HOW TO WRITE A KILLER CREATIVE PHOTOGRAPHY BRIEF TEMPLATE
Commissioned photography work that includes photo shoots are very much a part of almost any company’s marketing and advertising day to day activities.
Well produced visual imagery, photos and pictures have the power to increase customer awareness and preference for your brand and ultimately lead them to become loyal customers. Marketers use powerful images to change purchase behaviour. Powerful imagery can persuade your customers to buy more premium, more often and more quantity.
There is no doubt professional photography services have become integral to the way brands communicate with audiences. Up until few years ago, utilising professional photographers was the only option for great photography. Noticeably, though, there has been a shift in the way fantastic photography is sourced. Well known influencers, industry leaders, citizens, customers can also be a source of visual imagery for your business.
Still professional marketing managers, brand managers, business owners and advertising professionals need to know how to write creative photography briefs and proposals, get fantastic photography work done at the right time with the right copyrights, utilise and own photographs taken by professional photographers, influencers, content creators, visual artists and more.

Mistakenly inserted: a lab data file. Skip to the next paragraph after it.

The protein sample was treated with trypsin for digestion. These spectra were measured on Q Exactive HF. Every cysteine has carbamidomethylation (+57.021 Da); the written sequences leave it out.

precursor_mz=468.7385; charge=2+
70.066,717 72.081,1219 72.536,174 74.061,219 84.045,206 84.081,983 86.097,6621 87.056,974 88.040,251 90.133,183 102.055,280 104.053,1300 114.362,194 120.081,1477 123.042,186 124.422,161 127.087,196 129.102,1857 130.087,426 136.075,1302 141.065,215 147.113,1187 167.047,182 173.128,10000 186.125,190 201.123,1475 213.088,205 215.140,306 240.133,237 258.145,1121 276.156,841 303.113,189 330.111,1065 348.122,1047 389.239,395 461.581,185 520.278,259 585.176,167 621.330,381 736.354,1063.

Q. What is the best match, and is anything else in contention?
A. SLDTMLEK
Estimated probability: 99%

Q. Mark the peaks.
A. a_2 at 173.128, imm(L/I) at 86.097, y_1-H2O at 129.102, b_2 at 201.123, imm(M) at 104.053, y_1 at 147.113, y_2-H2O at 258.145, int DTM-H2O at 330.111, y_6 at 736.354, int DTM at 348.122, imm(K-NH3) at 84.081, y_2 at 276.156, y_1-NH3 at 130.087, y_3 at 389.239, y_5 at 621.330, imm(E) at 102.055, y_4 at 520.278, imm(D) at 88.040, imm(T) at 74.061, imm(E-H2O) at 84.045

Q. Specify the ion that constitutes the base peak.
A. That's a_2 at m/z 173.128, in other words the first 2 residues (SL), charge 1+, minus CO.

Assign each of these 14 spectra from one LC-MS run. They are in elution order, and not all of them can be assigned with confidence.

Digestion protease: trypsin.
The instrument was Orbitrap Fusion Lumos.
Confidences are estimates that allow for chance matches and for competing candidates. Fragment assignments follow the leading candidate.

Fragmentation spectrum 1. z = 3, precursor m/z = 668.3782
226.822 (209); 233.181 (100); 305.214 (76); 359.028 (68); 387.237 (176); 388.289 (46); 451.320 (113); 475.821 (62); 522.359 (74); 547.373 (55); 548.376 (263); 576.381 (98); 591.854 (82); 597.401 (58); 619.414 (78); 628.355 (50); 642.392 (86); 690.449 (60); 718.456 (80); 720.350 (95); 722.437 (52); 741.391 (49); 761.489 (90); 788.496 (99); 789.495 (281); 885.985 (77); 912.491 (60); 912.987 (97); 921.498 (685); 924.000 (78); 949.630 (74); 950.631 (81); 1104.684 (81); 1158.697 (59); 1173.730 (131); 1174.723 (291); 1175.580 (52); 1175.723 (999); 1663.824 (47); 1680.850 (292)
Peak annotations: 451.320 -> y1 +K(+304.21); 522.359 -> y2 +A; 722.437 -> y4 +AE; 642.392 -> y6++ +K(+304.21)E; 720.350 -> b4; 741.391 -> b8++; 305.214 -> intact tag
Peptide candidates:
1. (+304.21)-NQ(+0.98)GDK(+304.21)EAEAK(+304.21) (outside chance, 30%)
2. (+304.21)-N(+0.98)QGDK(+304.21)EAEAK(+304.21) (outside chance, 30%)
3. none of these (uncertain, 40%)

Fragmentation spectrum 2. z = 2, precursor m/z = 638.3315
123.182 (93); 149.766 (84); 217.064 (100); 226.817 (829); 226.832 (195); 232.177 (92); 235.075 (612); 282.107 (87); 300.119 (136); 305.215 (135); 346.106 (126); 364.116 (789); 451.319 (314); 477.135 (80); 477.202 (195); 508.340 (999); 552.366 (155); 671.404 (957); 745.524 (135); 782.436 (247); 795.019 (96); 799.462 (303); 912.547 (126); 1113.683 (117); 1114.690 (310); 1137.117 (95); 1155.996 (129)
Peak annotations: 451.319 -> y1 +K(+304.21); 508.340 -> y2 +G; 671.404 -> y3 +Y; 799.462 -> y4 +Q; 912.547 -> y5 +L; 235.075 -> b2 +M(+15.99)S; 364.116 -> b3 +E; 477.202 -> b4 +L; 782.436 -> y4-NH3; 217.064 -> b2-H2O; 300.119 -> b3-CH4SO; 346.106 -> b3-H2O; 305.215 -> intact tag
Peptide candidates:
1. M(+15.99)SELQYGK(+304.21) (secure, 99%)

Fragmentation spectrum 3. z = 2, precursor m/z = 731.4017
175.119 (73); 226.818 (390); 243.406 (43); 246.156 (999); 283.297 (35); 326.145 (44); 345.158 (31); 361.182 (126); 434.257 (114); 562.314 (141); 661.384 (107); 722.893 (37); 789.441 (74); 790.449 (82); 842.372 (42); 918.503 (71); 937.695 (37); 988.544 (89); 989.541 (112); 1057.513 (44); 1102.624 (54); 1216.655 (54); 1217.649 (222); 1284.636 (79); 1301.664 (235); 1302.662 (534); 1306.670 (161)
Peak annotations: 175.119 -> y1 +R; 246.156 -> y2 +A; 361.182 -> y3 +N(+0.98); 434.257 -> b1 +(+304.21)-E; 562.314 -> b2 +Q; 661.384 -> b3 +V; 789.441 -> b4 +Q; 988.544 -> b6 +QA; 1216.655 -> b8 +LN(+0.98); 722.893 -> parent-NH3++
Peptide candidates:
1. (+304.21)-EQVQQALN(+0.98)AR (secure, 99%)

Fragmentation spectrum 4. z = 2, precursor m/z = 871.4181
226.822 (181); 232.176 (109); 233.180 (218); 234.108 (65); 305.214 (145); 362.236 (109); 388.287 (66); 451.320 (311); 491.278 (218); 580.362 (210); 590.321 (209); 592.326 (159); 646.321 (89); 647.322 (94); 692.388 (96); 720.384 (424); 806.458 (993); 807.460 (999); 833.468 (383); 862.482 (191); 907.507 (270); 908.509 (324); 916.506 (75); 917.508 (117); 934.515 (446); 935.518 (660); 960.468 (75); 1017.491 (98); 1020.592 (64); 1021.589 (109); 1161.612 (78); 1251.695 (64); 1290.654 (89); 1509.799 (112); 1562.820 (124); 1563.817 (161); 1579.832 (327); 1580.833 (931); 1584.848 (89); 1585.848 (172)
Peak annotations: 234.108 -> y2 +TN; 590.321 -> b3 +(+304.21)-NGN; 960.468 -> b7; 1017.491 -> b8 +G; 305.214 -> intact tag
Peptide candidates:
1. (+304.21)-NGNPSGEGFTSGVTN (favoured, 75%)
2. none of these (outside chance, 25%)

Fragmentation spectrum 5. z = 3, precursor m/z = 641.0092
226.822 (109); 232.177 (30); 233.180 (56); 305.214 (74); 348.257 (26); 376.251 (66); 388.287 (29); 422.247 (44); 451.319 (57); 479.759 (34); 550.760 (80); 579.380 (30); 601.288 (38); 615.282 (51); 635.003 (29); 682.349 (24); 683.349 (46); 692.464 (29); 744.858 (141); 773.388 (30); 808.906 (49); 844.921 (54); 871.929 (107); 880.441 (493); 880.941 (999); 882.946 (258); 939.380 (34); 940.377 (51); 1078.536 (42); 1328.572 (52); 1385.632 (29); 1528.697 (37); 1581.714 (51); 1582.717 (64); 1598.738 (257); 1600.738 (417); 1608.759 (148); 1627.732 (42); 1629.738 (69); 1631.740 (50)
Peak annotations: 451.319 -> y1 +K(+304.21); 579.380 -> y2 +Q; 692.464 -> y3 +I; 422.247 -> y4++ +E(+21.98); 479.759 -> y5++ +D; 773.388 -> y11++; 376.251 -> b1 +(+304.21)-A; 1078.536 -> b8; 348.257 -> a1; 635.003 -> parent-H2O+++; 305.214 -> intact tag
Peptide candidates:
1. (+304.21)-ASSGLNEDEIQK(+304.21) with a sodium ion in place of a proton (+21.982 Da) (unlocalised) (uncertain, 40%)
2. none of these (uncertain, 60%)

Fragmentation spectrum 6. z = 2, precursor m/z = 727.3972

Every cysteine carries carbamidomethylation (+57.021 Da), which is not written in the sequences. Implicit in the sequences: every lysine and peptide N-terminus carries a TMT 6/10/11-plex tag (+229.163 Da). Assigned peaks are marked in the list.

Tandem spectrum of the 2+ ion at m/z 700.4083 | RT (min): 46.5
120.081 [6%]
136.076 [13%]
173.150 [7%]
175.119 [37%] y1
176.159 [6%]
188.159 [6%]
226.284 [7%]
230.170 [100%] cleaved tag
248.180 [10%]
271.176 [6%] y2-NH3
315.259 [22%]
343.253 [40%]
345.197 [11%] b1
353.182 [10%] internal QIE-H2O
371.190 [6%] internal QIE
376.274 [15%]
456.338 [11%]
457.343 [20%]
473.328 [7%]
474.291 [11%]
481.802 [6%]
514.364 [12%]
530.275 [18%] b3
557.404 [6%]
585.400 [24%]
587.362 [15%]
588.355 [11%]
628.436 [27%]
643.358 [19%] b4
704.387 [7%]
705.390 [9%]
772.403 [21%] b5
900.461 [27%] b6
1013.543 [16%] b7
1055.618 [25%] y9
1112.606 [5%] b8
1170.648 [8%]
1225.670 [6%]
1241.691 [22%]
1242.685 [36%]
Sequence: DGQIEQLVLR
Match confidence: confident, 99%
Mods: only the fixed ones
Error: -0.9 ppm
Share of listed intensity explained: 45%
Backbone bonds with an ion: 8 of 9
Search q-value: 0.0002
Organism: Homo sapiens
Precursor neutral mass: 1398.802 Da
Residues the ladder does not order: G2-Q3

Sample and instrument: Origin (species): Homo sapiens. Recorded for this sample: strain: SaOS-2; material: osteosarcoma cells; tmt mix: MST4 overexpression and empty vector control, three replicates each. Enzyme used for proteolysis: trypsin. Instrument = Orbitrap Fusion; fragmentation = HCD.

To ensure photo shoot sessions are not only successful but also you are aware of your rights of usage, professionals – like YOU – should ensure photographers have a creative photography brief specifying the exact type of photos needed, the copyrights you want and the creative results you are after.
Having this creative photography brief signed by a photographer is even more important when access to your talent and locations are limited. Having a proper photography brief document help you minimise errors and also provide photographers with amazing ideas and proposals.
Below are our top tips and key important areas when briefing a photographer.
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eDIGITAL PHOTOGRAPHY BRIEF TEMPLATE – SECTIONS
✔ Objectives and Goals
✔ Marketing Channels
✔ Talent Requirement
✔ Images Technical Specs
✔ Creative Examples
✔ Inspiration Board
✔ Creative Brief
✔ Location Details
✔ Photography Copyrights
✔ Shooting Dates
✔ Final Photo Delivery Details
✔ Payment Instructions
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BENEFITS OF A CREATIVE PHOTOGRAPHY BRIEF FOR A PHOTO SHOOT
The goal when writing a creative brief is to allow you and the photographer to:
- understands your brand, business goals and target market.
- Let your photographer knows exactly how the images are going to be used (in which context and for what purpose)
- Help your photographer and producer deliver an extraordinary work for you with no hassle at the right time and on budget.
Some of the top benefits of a well written creative photography brief includes:
- Deliver the right creative images you need.
- Reduce any misinterpretations.
- Ensure expectations from both parties (client and photographer) are clear.
- Agree on the exact image copyrights and legalities.
- Agree on timings.
- Agree on location and talent specifications.